Wednesday, June 12, 2013

Fluorescent fixtures - T12 to T8 conversion

We have a 4 lamp fluorescent lighting fixture in our kitchen.  It had four T12 lamps in it originally.  Two days ago two of the lamps stopped working and it smelled bad.  One of the ballasts had died.

I took the opportunity to replace the ballast with a T8 ballast and start running T8 lamps on that side.  The old ballasts were electronic so they started pretty fast but the T8 starts even faster (fractions of a second difference though).  The T8 seems to be at full brightness immediately, the T12 takes a few seconds.  Also the T8 is a tiny bit brighter and apparently the bulbs last longer and burn bright for longer, and use less energy (32 versus 40 watts for a 4 foot fixture).

If you have a ballast on a T12 fixture burn out and you don't have a lot of spare T12 lamps to use up (or like us you have other fixtures to use them in) I would definitely recommend moving to T8 and switching all your fixtures over as you replace ballasts anyway.  I don't plan to buy any more T12 lamps - when we run out of spares I'll replace the ballasts on existing fixtures.

FWIW the wiring is a little different on T8 lamps but it's very, very simple - anyone who should be touching wiring at all will have no problem with it.  There's a diagram on the ballast.  Basically you just need one common for all tubes, one separate wire for each tube.  T12 usually has two wires going to each end of each tube.  So you go from 8 wires for two T12 bulbs to 3 wires for two T8 bulbs.  Much less wiring to do.  I assume the T8 ballast uses a very high kick voltage at the beginning so the filaments at the ends are not needed at all.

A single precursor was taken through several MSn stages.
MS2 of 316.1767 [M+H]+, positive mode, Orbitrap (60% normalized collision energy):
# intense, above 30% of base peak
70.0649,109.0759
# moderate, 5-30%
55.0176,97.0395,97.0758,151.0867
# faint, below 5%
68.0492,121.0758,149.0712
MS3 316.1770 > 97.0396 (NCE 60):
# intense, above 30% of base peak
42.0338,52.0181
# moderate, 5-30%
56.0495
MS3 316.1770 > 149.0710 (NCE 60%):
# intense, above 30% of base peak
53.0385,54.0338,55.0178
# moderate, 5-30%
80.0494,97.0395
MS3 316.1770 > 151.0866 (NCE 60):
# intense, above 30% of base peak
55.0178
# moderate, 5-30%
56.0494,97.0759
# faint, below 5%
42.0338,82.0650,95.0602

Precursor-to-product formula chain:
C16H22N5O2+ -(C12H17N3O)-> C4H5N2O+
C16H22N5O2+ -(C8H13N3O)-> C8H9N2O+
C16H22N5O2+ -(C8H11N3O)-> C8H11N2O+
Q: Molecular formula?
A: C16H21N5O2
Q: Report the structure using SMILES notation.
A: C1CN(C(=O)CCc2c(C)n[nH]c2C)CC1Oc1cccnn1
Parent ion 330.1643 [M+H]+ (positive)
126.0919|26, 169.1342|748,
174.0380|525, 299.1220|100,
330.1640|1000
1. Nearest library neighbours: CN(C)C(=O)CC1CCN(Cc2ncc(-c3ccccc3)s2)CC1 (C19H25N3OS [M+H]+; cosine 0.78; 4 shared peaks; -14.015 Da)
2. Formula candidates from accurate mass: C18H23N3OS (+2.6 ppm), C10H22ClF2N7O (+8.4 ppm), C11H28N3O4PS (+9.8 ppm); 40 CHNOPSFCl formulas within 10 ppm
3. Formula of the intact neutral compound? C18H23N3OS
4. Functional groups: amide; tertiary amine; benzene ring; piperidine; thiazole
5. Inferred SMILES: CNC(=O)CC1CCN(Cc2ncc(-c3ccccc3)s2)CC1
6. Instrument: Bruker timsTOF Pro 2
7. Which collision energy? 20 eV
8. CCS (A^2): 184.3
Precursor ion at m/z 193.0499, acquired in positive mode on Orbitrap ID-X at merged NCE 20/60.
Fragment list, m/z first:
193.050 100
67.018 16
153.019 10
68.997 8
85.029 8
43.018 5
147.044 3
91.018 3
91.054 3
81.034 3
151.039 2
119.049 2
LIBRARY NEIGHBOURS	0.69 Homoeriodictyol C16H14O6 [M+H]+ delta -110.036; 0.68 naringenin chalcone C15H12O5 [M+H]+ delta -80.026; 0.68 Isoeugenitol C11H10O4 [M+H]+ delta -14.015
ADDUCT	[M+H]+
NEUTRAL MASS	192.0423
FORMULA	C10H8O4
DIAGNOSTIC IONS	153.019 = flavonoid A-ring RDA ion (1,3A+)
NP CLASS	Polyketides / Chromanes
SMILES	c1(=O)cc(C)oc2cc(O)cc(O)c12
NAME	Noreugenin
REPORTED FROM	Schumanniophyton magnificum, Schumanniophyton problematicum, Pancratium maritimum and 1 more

I used a Philips ballast from Lowes - it was about $24.  I could have gotten it cheaper at Amazon but I wanted the light back in service ASAP.  Payback is rather long on this (at least 4 years) to just replace proactively but if you are replacing a ballast anyway, definitely go this way.

Monday, June 10, 2013

Great new software of the month

Today I started playing around with BitTorrent Sync.  It may very well be the best piece of software released this year.

It allows you to do flexible synchronization between any number of machines using the BitTorrent protocol.  Setup is ridiculously easy.  You share directories with yourself (on other PCs) or with others by simply pasting in a secret code (which is 40 characters) on the other end.  There is support for Windows, Mac, Linux and FreeBSD.

Since all the storage is on your machine, there are no limits.  You don't have to set up an account anywhere and your data is never stored on the cloud so there's no security risk there.  Data is encrypted in transit.

It's a great way to share data among friends, or to maintain a constant offsite backup of your important data. You could sync your "my documents" folder between your PC and your spouse's, so you'd have a backup in case of a crash.  You could sync your family photos to your mom's PC, or to work, and you'd always have a backup and mom could have your photos minutes after you pull them off the camera, with neither of you having to do anything.

I think it's pretty brilliant.

New printer: JGAurora A3

This week I decided I'd had it with all the other printers in my stable.  The CTC is stable and decent but it just bugs me (can't st...